One method that has been advocated (and possibly even used) is to start by removing the secondary and aligning the primary to the mounting hole in the spider - this done, the primary is left fixed.


Okay, so how EXACTLY does one do 'FIX' the primary so it does not move? Isn't that the main job of current mirror cells (all of which require occasional collimation)?

Primary cells do not hold the mirror firmly. ABSOLUTELY preventing the mirror from moving at all under any circumstances ABSOLUTELY requires that something be touching the surface of the mirror, thus holding the mirror firmly against the mirror cell.

Until/unless this is done, there is no way to guarantee that the mirror will not move. Consequently, you will need to collimate the primary.

As the primary mirror is a huge honkin' chunk of glass which WILL move against its constraints as you're driving and hitting potholes, speed bumps and vague dips and bumps in the road, you're going to need to collimate the primary every so often.

#22 UmaDog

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Posted 08 May 2013 - 07:37 AM

Tom, I think you're taking all this a bit too literally. :) We're just tossing ideas about. Clearly the consensus method for collimating a reflector has been arrived at because it is the most effective. Thinking about the alternatives, as Nils just did, is an interesting way of showing why. The tone of Nils' writing (e.g. the statement "and possibly even used") suggests that he doesn't consider what he describes to be worth the effort. The concern of stabilising the primary is the obvious issue, particularly at larger mirror sizes.

#23 Jon Isaacs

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Posted 08 May 2013 - 09:34 AM

Tom, I think you're taking all this a bit too literally. :) We're just tossing ideas about. Clearly the consensus method for collimating a reflector has been arrived at because it is the most effective. Thinking about the alternatives, as Nils just did, is an interesting way of showing why. The tone of Nils' writing (e.g. the statement "and possibly even used") suggests that he doesn't consider what he describes to be worth the effort. The concern of stabilising the primary is the obvious issue, particularly at larger mirror sizes.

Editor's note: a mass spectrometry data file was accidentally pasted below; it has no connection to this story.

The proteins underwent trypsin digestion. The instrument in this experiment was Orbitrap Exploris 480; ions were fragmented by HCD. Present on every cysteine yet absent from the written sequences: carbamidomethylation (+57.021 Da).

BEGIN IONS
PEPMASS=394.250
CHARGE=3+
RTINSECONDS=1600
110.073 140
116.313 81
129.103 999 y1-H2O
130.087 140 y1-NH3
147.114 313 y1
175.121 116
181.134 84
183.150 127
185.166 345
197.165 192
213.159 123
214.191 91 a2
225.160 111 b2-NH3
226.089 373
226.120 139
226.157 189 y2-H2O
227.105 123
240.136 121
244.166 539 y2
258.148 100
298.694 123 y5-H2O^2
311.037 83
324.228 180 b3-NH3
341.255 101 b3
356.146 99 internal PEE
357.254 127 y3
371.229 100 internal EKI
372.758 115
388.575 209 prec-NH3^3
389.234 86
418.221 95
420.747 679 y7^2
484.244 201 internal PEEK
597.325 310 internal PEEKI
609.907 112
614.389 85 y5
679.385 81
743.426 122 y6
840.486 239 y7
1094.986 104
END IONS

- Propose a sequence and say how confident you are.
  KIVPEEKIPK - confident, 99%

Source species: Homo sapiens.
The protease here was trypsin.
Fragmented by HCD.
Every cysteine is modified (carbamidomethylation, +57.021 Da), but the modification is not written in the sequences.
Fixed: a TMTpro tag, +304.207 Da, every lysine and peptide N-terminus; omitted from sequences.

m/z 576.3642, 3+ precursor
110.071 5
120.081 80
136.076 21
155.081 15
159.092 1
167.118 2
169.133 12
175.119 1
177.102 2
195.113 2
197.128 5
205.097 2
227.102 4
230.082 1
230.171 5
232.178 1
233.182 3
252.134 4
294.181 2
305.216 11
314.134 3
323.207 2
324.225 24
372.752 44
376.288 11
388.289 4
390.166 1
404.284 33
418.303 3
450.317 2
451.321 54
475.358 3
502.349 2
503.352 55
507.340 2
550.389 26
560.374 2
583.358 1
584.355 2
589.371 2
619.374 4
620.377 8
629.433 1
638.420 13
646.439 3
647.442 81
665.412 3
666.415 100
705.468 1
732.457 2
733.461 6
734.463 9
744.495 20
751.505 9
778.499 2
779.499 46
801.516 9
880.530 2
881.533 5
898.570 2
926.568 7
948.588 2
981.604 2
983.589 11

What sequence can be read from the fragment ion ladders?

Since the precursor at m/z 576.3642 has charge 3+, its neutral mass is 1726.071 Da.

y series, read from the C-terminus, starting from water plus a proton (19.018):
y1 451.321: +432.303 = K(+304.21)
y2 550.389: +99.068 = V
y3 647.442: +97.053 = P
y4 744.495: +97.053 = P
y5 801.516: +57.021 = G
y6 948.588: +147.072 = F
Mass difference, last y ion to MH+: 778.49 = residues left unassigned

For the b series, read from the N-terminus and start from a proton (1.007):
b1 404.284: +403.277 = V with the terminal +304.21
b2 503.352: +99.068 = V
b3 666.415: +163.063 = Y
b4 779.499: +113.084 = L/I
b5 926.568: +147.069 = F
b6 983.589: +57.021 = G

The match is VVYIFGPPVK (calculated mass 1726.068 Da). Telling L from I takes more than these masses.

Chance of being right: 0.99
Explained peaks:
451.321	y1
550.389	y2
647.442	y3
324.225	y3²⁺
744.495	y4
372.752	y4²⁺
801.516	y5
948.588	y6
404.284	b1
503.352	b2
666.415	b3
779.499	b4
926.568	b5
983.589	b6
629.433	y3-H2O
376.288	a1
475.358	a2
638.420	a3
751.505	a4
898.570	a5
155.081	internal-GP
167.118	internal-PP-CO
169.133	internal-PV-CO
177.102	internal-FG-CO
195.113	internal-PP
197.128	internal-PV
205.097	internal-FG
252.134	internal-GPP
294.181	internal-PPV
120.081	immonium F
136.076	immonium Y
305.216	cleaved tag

I thought Tom's point was a very good one. It is all well and good to consider issues like this in their abstract forms but Tom added a dose of reality...

The primary cannot be tightly held, it can shift. It is unlikely that the focuser angle shifts, it is also difficult to adjust..

As an engineer/mechanic, ideally you adjust things that do shift, that makes for a stable mechanical system. If you are continually adjusting Y to make up for shifts in X, that can be an unstable system...

Myself, I have a hard time thinking about collimating a Truss scope after assembly without adjusting the tilt of the primary mirror.

Jon

#24 FirstSight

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Posted 08 May 2013 - 09:44 AM

I have a question about collimation. The way that we all do it involves tilting the primary and secondary mirrors with respect to a fixed focuser. The goal being to get the objective's image plane perpendicular to the focuser axis. However, wouldn't it be easier for the user to perform the alignment with respect to a fixed primary mirror? So adjusting only the tilt of the secondary and the tilt of the focuser? I'm sure there's some good reason for not doing this, but I don't know what it is.


Because the primary mirror cell has collimation knobs, the focuser doesn't!
:grin: :step:

#25 Jason D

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Posted 08 May 2013 - 12:08 PM

Tom, I think you're taking all this a bit too literally. :) We're just tossing ideas about. Clearly the consensus method for collimating a reflector has been arrived at because it is the most effective. Thinking about the alternatives, as Nils just did, is an interesting way of showing why. The tone of Nils' writing (e.g. the statement "and possibly even used") suggests that he doesn't consider what he describes to be worth the effort. The concern of stabilising the primary is the obvious issue, particularly at larger mirror sizes.


I thought Tom's point was a very good one. It is all well and good to consider issues like this in their abstract forms but Tom added a dose of reality...

The primary cannot be tightly held, it can shift. It is unlikely that the focuser angle shifts, it is also difficult to adjust..

As an engineer/mechanic, ideally you adjust things that do shift, that makes for a stable mechanical system. If you are continually adjusting Y to make up for shifts in X, that can be an unstable system...

Myself, I have a hard time thinking about collimating a Truss scope after assembly without adjusting the tilt of the primary mirror.

Jon


But what does the primary mirror shift have to do with Rob's question? If the primary mirror shifts then it will have the same negative impact on both a typical scope and the one Rob described.

Jason